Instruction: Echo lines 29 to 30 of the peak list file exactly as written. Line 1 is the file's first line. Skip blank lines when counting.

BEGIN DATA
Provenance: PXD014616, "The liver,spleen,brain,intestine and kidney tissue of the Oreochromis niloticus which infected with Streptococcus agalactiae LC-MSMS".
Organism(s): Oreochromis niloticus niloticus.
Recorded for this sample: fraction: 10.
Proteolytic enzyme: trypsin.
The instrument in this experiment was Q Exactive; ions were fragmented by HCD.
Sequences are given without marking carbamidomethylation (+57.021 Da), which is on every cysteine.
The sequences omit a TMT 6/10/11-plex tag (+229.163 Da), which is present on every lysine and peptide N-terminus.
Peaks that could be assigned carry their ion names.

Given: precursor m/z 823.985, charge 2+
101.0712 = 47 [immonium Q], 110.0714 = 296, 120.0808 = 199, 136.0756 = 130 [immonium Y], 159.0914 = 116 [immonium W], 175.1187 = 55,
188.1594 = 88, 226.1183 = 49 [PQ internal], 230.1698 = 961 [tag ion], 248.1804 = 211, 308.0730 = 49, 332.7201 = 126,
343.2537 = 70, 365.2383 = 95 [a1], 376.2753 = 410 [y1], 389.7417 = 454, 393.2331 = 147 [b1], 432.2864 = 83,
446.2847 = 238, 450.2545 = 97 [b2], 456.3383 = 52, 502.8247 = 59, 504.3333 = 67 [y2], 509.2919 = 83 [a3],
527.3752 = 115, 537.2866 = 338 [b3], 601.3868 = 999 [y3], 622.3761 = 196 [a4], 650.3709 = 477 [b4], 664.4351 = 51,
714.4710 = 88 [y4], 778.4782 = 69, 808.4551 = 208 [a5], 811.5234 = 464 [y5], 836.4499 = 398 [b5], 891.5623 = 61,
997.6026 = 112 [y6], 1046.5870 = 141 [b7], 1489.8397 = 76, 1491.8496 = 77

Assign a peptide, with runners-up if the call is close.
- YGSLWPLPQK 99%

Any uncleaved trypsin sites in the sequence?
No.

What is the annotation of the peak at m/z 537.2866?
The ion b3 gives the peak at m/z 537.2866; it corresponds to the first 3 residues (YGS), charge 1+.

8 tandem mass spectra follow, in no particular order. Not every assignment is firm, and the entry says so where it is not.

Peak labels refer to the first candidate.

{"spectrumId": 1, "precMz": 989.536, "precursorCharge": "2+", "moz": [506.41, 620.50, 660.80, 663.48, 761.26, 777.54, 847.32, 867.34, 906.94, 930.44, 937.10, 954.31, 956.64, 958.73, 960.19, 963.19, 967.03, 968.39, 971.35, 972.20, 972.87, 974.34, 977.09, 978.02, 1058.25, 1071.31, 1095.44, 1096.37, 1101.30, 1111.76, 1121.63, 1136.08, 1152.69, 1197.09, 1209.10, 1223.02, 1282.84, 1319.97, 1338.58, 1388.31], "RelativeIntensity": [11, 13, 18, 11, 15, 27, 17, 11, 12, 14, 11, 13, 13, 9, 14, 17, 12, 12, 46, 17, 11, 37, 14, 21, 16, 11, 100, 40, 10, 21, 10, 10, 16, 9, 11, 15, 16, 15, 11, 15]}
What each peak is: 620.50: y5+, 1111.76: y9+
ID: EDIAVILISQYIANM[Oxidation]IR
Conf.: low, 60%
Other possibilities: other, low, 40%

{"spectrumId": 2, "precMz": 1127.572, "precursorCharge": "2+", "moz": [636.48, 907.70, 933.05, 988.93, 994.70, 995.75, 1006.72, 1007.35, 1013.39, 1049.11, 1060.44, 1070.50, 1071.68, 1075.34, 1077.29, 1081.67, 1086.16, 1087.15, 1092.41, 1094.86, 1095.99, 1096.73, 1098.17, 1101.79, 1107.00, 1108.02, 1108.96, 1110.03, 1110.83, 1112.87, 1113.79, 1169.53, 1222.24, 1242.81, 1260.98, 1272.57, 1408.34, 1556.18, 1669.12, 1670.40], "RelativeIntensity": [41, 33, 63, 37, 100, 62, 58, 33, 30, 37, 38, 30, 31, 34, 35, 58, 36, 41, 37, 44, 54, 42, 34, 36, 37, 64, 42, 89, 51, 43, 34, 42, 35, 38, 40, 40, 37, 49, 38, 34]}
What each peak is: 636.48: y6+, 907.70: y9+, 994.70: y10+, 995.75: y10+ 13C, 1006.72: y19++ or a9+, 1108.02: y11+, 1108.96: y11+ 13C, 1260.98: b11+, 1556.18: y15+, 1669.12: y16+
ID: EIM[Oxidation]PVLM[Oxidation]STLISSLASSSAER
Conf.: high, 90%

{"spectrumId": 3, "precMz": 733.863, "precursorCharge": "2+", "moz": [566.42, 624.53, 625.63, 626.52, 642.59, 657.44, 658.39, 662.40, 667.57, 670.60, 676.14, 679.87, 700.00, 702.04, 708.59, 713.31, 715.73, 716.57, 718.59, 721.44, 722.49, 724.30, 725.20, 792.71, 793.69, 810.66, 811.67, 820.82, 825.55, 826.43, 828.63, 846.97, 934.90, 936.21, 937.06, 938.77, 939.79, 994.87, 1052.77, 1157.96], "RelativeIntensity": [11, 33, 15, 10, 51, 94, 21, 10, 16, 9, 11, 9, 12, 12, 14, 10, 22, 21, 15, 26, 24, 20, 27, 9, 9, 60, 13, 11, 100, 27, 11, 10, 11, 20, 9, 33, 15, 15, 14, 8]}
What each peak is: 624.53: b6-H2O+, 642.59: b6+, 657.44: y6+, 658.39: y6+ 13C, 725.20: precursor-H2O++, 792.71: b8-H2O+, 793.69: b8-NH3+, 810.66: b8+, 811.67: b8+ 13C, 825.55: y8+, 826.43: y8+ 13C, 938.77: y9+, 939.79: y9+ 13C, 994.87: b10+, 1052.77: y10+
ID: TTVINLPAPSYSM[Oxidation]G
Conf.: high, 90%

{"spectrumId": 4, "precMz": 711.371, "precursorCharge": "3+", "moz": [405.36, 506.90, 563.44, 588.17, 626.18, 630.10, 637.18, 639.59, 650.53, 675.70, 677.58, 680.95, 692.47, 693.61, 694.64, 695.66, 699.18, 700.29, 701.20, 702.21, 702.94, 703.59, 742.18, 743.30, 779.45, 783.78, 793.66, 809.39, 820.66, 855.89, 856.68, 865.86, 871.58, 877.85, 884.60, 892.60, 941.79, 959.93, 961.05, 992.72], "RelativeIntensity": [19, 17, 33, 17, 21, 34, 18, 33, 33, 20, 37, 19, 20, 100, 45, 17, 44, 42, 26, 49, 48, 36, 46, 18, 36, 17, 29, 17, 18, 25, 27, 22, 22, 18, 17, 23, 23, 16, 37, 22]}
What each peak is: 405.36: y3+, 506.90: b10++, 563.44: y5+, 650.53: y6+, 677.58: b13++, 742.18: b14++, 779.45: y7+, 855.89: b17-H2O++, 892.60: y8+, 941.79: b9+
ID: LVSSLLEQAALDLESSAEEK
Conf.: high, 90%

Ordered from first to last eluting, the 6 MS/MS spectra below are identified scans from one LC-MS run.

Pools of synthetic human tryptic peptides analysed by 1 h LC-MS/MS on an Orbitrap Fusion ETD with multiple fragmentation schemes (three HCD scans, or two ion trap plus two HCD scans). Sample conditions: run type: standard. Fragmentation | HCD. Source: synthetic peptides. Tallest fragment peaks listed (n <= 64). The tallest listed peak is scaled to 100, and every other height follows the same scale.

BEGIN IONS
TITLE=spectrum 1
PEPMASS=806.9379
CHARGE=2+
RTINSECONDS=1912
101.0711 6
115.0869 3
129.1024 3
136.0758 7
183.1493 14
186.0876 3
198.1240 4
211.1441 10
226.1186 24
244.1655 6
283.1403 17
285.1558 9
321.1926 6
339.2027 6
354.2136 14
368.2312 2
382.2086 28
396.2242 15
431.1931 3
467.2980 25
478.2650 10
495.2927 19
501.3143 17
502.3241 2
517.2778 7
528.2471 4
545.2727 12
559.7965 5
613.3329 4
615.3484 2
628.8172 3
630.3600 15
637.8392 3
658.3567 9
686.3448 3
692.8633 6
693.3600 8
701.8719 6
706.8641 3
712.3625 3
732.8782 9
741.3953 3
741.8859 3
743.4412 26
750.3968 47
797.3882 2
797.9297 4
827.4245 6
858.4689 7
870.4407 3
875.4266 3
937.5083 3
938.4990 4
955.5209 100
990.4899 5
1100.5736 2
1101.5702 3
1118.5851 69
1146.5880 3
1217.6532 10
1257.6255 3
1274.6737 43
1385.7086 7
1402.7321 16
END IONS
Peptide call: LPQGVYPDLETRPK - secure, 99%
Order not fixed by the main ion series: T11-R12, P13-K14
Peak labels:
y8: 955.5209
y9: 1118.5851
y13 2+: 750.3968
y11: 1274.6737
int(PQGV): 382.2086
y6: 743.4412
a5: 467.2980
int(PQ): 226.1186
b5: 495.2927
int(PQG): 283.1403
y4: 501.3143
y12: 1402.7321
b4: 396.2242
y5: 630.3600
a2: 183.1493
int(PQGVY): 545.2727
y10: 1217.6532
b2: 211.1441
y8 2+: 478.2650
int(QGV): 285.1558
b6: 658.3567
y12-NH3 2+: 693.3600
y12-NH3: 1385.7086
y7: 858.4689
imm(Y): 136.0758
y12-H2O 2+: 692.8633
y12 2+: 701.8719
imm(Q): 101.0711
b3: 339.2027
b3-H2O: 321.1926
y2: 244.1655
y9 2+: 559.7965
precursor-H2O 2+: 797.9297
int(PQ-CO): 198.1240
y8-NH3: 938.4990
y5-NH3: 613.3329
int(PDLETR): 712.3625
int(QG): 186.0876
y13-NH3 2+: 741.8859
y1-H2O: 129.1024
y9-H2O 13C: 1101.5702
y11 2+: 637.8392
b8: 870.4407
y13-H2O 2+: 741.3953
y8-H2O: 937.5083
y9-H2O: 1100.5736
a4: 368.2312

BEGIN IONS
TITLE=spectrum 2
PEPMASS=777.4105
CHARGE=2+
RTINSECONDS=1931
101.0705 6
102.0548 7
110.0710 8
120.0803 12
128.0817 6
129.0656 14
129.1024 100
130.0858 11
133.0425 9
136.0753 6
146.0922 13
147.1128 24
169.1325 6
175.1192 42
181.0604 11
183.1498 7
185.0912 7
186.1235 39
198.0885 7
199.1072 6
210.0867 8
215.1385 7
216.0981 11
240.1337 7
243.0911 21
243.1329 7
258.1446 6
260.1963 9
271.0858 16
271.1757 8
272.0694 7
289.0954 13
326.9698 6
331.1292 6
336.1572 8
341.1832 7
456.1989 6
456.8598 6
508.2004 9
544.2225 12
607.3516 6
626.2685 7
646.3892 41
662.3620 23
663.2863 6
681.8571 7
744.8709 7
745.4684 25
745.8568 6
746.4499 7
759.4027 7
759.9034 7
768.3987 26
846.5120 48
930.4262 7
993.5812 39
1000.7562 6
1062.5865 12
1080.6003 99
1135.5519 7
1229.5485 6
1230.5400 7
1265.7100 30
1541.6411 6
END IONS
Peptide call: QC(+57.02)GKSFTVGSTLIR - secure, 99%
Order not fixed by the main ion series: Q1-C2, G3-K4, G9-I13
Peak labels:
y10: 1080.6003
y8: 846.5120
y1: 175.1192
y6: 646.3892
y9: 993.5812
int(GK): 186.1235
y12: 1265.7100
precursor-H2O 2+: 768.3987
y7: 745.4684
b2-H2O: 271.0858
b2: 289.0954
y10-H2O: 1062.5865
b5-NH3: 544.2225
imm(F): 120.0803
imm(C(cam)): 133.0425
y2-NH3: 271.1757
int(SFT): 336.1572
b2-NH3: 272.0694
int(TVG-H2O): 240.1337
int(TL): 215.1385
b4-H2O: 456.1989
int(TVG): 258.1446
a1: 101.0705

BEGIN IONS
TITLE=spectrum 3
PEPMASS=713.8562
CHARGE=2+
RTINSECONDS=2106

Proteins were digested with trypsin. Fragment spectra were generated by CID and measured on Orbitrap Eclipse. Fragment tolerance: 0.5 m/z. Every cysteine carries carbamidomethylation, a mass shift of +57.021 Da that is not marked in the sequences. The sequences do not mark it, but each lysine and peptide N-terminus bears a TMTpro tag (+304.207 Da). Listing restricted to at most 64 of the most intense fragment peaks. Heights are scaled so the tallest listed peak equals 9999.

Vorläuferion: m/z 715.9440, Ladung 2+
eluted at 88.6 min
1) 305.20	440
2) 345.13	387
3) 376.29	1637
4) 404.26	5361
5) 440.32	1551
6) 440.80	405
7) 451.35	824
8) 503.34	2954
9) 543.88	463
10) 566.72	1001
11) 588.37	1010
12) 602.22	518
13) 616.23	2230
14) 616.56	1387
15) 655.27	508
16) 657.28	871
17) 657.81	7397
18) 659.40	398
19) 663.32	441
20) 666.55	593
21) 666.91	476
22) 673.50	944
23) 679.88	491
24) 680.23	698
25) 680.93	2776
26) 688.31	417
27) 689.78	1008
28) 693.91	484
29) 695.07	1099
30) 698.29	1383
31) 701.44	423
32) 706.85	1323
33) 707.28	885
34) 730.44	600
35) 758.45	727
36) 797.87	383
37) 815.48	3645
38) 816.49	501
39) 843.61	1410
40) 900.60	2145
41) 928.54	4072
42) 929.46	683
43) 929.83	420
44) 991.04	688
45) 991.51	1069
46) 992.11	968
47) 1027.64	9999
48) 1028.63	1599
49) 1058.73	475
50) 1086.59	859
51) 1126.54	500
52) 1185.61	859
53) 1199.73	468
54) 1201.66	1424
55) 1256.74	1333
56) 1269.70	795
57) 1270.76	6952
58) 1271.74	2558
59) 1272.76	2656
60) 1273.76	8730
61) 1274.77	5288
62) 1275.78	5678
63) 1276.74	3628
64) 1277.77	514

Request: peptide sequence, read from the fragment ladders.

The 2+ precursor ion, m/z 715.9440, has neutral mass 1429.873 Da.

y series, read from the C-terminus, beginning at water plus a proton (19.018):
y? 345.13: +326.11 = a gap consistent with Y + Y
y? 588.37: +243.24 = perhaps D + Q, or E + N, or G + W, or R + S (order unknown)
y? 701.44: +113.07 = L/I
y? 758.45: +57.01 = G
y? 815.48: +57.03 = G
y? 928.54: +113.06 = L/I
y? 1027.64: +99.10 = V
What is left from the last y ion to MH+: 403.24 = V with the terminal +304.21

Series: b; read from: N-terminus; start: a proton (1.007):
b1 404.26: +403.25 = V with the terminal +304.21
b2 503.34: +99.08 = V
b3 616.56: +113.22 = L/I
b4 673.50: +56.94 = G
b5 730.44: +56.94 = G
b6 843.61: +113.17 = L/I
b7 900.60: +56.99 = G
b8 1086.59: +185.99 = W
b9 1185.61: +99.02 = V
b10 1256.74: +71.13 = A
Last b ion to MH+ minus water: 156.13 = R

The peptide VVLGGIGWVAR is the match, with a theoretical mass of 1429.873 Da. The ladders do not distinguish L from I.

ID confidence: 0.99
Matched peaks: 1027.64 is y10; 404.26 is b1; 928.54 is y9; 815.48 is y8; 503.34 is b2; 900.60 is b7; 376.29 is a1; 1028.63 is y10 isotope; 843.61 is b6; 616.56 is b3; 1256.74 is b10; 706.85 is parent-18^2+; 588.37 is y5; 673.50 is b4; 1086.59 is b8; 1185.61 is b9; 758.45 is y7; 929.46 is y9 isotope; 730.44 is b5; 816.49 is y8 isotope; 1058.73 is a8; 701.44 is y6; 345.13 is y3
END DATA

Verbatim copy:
Other possibilities: other, low, 40%

{"spectrumId": 2, "precMz": 1127.572, "precursorCharge": "2+", "moz": [636.48, 907.70, 933.05, 988.93, 994.70, 995.75, 1006.72, 1007.35, 1013.39, 1049.11, 1060.44, 1070.50, 1071.68, 1075.34, 1077.29, 1081.67, 1086.16, 1087.15, 1092.41, 1094.86, 1095.99, 1096.73, 1098.17, 1101.79, 1107.00, 1108.02, 1108.96, 1110.03, 1110.83, 1112.87, 1113.79, 1169.53, 1222.24, 1242.81, 1260.98, 1272.57, 1408.34, 1556.18, 1669.12, 1670.40], "RelativeIntensity": [41, 33, 63, 37, 100, 62, 58, 33, 30, 37, 38, 30, 31, 34, 35, 58, 36, 41, 37, 44, 54, 42, 34, 36, 37, 64, 42, 89, 51, 43, 34, 42, 35, 38, 40, 40, 37, 49, 38, 34]}